When starting out with new horses, it is very important to NOT shoot near the horse's face. You should always be shooting at the "3 o'clock" position or further back. This not only keeps the sound/flash away from the horse's face while they are getting used to it, but is also encourages forward motion (which is very good). Shooting in front of the 3 o'clock position can startle the horse and is more likely to cause them to stop, sidestep or backup - all of which are not desired actions in mounted shooting.

When the horse is better trained and more accepting of the gunfire, and you are riding at more competitive speeds, then you will see riders shooting ahead of 3 o'clock.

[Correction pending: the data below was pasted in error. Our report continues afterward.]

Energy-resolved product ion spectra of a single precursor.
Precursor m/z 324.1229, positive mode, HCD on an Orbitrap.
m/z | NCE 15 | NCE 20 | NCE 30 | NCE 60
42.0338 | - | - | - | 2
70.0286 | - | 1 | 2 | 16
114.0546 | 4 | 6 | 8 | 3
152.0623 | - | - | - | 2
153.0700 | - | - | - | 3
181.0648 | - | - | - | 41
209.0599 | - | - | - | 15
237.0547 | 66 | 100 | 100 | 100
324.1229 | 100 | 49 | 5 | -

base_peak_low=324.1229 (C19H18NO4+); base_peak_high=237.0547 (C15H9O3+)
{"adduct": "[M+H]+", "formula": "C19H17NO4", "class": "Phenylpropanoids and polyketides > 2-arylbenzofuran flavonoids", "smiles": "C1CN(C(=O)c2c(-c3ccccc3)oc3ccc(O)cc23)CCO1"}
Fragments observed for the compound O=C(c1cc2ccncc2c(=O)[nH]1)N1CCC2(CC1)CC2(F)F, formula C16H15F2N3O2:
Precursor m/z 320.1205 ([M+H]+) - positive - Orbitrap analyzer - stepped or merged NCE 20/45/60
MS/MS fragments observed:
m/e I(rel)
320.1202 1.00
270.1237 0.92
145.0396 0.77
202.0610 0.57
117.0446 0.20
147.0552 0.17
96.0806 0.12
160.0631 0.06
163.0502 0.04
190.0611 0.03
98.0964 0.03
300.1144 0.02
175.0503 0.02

BTW - there is nothing wrong with earplugs for equine and/or rider. Whether or not you use them you should keep the shot away from the horse's face while training.
     
    10-28-2010, 10:25 PM
  #38
Weanling
I don't personally do mounted shooting. I have a hard time with guns. :/
But I know a lot of people who do mounted shooting and it looks fun! You can even get horsie earplugs!
     
    10-29-2010, 06:31 PM
  #39
Foal
How do you desensitize your horse to the shots. My gelding is quiet as heck but EVERY time my husband or I are shooting (sighting in a gun, messing around, not working with him but he's usually not too far away) he jumps. At every single shot. He should be used to it by now, I would think, or at least after a few shots in a row he should quit jumping at every one. I'd really like to try it but don't know how to get him to just relax and deal with the noise... I'm not real keen on just climbing on and going for a ride and shooting a gun out of the blue... could end badly LOL.
     
    11-01-2010, 09:19 AM
  #40
Weanling
Quote:
Originally Posted by dunhorse